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The sum and product of an nth degree polynomial

  1. Oct 14, 2008 #1
    1. The problem statement, all variables and given/known data
    Suppose f(x) [tex]\in[/tex] Complex[x] is a monic polynomial of degree n with roots c1,c2,...cn. Prove that the sum of the roots is -a[tex]_{n-1}[/tex] and their product is (-1)[tex]^{n}[/tex]a[tex]_{0}[/tex]

    2. Relevant equations



    3. The attempt at a solution
    (x-c1)(x-c2)...(x-cn) = x[tex]^{n}[/tex] + (c1+c2+...+cn)x[tex]^{n-1}[/tex]....(c1*c2*....*cn)

    I just need a realistic proof this assumes too much
     
  2. jcsd
  3. Oct 14, 2008 #2

    Dick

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    In what way do you think that's assuming too much? Do you know the Fundamental Theorem of Algebra?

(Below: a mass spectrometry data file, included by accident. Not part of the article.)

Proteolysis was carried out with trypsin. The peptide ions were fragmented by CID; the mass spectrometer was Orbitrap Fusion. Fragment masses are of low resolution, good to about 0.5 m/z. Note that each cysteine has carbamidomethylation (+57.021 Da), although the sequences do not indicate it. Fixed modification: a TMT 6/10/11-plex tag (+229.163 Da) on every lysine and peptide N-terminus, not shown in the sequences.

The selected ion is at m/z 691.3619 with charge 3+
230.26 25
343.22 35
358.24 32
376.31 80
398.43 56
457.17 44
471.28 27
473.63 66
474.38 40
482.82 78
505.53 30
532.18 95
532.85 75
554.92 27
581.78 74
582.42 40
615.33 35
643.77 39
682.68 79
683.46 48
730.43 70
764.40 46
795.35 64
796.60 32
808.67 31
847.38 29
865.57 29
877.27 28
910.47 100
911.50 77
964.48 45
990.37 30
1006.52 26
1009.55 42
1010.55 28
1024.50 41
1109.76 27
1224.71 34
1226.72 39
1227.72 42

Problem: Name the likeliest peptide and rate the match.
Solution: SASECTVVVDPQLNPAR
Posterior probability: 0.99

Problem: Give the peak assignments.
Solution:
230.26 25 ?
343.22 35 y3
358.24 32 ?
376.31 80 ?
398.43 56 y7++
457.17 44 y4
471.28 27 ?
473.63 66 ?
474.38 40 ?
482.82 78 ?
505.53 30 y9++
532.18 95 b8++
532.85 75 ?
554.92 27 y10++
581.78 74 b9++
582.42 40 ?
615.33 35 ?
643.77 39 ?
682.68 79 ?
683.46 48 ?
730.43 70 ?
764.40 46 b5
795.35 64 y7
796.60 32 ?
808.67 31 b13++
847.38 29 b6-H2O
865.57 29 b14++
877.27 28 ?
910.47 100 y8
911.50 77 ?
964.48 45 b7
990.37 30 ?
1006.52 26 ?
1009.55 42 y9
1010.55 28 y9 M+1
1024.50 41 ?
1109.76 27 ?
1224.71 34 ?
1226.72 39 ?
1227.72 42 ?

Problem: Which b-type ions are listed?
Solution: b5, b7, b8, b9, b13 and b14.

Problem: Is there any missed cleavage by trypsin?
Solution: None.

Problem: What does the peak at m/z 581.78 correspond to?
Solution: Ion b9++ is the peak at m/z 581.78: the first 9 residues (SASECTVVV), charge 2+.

4. Oct 14, 2008 #3
    but how do i know that (x-c1)(x-c2)...(x-cn) = xLaTeX Code: ^{n} + (c1+c2+...+cn)xLaTeX Code: ^{n-1} ....(c1*c2*....*cn)?
     
  5. Oct 14, 2008 #4

    Dick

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    Count powers of x. There's only one way to make x^n and x^0. There are n ways to make x^1. You just imagine multiplying it out.
     
  6. Oct 15, 2008 #5

    HallsofIvy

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    Because you know how to multiply polynomials?
     
  7. Oct 16, 2008 #6
    so thats a legit proof then?
     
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